As a general election is looming larger on the Greek horizon, commentary on a prospective SYRIZA administration is becoming more frequent. In this piece Christian Odendahl proposes ‘A Program for Greece’. The ‘Program’ is sympathetic to the view that Greece was manhandled by a bailout loan that gave it little chance of recovery and makes several proposals as to how Europe should reform its own reform efforts. As for the Greeks, Christian embraces the idea of a national unity government that will allow for these reformed reforms to be agreed by a coalition of the current government and SYRIZA, giving Alexis Tsipras’ time to ‘mature’ before possibly taking over the countries reins. Below you will find my response.
I have now read your piece. While I agree with much of what you say, I would argue that it fails to focus on the main issue – which most certainly has nothing to do with reforms (even though Greece needs reforms terribly badly).
The main issue, as I see it, is this:
- The Greek state fell into an insolvency black hole in early 2010.
- Europe responded by imposing the largest loan in human history upon this most insolvent of states on condition that one third of nominal GDP is ‘haircut’ – while also insisting that none of the unsustainable debts are haircut (I remind you the PSI came much later – when it was too little too late).
It takes minimal economic nous to see that this was the greatest blunder in the history of economic policy. You simply do not lend to the insolvent before you restructure her debts. And you certainly do not lend the largest sums ever while at the same time imposing the harshest austerity ever, that is bound to reduce the incomes from which old and new debts must be repaid.
Put simply, if you do this to a flimsy state (like Greece’s) it quickly turns into a failed, unreformable state – which is what happened. More precisely, the bailout loans have succeeded in creating, and then perpetuating, a triple insolvency: an unsustainable public debt; a deeply bankrupt banking sector (despite the countless billions that the insolvent taxpayers have borrowed on the bankers’ behalf); a private sector where everyone owes to everyone and no one can pay.
This sorry situation engenders the continuing depression that ensures:
(a) negative net investment levels both private and public (who in the right mind will invest in productive capacity under this cloud of triple insolvency?);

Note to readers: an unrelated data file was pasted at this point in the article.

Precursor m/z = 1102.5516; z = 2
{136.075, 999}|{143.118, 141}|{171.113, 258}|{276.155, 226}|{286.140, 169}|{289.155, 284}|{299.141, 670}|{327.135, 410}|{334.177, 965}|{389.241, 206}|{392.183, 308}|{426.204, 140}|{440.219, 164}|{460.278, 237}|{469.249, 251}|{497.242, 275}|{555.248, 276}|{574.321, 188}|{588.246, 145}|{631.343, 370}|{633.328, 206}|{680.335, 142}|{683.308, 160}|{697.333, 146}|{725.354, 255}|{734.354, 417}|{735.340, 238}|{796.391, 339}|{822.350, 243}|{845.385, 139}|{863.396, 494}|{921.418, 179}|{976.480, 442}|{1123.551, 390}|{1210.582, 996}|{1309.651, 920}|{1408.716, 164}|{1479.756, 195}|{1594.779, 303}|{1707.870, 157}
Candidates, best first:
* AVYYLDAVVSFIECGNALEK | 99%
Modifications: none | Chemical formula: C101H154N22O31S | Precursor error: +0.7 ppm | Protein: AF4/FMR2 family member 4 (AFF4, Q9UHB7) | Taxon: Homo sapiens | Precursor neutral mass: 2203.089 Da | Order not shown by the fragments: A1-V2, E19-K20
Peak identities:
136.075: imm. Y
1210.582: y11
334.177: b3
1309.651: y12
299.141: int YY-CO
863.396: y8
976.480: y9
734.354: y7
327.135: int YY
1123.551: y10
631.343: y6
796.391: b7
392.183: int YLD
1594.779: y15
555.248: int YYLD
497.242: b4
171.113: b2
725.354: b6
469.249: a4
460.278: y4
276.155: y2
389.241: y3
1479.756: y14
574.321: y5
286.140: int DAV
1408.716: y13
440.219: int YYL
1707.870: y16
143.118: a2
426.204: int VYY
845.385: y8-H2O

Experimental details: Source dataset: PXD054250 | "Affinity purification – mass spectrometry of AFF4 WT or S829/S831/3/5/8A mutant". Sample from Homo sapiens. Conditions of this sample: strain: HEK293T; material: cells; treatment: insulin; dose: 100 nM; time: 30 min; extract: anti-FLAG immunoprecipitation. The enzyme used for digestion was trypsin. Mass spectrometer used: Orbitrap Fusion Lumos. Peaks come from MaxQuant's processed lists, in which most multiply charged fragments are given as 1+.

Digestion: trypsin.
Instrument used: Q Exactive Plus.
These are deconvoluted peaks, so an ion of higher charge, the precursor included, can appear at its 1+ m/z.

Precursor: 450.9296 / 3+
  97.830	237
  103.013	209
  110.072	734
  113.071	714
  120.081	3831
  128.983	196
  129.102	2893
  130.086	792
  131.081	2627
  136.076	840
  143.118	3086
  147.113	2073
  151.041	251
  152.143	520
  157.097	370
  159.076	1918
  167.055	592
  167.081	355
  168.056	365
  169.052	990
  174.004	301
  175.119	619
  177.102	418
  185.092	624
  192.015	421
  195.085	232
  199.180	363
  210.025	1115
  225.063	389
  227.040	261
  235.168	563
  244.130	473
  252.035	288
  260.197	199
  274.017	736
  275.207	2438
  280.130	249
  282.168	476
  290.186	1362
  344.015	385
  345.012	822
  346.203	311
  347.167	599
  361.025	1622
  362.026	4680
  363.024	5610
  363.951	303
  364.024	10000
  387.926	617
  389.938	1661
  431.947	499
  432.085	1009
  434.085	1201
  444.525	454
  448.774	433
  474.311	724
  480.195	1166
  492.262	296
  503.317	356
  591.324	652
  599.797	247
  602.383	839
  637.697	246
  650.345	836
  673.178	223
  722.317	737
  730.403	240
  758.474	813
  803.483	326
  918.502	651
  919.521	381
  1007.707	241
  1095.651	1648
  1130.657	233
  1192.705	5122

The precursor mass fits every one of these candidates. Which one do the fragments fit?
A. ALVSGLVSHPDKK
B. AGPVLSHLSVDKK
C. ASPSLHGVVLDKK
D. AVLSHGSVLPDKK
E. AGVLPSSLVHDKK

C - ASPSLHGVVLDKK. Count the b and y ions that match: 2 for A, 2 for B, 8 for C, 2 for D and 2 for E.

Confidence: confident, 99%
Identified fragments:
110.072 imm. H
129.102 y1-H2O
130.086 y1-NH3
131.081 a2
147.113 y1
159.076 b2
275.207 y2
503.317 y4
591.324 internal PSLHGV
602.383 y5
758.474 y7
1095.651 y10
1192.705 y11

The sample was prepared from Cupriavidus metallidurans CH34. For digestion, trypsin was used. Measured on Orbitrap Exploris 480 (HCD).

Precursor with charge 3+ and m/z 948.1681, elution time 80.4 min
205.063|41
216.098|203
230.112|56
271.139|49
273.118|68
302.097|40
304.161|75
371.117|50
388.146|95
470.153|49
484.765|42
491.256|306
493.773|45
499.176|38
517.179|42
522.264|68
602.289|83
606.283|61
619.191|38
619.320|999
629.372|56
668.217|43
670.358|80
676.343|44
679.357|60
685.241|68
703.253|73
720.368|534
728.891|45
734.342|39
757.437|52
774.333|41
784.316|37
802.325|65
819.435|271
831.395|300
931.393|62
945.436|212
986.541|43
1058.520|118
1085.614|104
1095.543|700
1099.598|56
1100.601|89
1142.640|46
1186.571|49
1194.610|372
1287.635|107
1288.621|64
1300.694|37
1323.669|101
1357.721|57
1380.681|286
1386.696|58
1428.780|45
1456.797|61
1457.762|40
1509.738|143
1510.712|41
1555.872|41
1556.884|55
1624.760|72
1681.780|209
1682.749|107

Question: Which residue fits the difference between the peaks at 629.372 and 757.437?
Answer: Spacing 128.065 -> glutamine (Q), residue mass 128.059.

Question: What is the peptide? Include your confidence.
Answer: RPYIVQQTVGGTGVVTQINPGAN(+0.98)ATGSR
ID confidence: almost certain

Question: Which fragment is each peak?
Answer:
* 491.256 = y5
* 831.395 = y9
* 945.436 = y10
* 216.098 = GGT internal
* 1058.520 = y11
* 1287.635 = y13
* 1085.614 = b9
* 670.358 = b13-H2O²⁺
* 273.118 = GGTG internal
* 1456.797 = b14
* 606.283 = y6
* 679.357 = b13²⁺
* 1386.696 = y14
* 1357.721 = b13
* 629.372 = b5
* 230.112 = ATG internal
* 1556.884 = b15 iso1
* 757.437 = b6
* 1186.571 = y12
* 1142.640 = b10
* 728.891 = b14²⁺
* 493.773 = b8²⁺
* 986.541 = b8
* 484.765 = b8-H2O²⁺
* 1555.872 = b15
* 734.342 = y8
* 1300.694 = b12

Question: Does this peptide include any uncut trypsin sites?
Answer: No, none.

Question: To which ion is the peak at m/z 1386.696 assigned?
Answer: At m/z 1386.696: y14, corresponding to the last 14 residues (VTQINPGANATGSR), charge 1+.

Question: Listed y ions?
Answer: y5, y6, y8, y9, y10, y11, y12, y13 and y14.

(b) bailout loans being usurped by an unholy cleptocratic alliance of bankrupt bankers, politicians who are too scared to be seen in public, and corrupt media (all of which are funded from the bailout funds).
On Boutaris’ proposal for a national unity government
Yannis is a dear man and I have no doubt that his proposal is meant well. Be that as it may, his suggestion is unhelpful and should be rejected. Put simply, democracy should operate, especially in times of crisis, like a court does: two sides (prosecutor and defender), representing grossly different views (guilty or innocent) clashing (within the limitations and rule of law) so that the jury can reach a verdict on the balance of arguments presented to the court. Similarly, the Greek electorate must choose, ever so quickly, between two verdicts:
(A) The hitherto established view that the Bailout-Memorandum-Reform Package was in the right direction (despite many errors along the way), and
(B) My view (which is also SYRIZA’s view) that this package was part of the problem, not of the solution (perpetuating ad infinitum the triple insolvency, with detrimental effects for the whole of Europe)
From this perspective, it is my considered opinion that SYRIZA’s duty to Greece, but also to the rest of Europe, is to do “whatever it takes” to bring down this government (representing the worst cleptocracy ever). Not because ‘power is sweet’ (I can assure you that the prospect of power, to me at least, is nightmarish) but because Greece and Europe need the shock of a government that tells, for once, the truth: There is no recovery, and there can be no recovery, as long as the triple insolvency is deeply entrenched and the country is gripped in a debt-deflationary cycle.
Lastly, let me suggest to you that ‘reforms’ have taken a meaning similar to that of ‘democracy’ in post-invasion Iraq: the local, long-suffering population take it as a shorthand for deeper cuts in social security, pensions, health care, hope. Just like in Iraq, ‘democracy’ came to mean ‘invasion’ and US multinationals usurping the oil…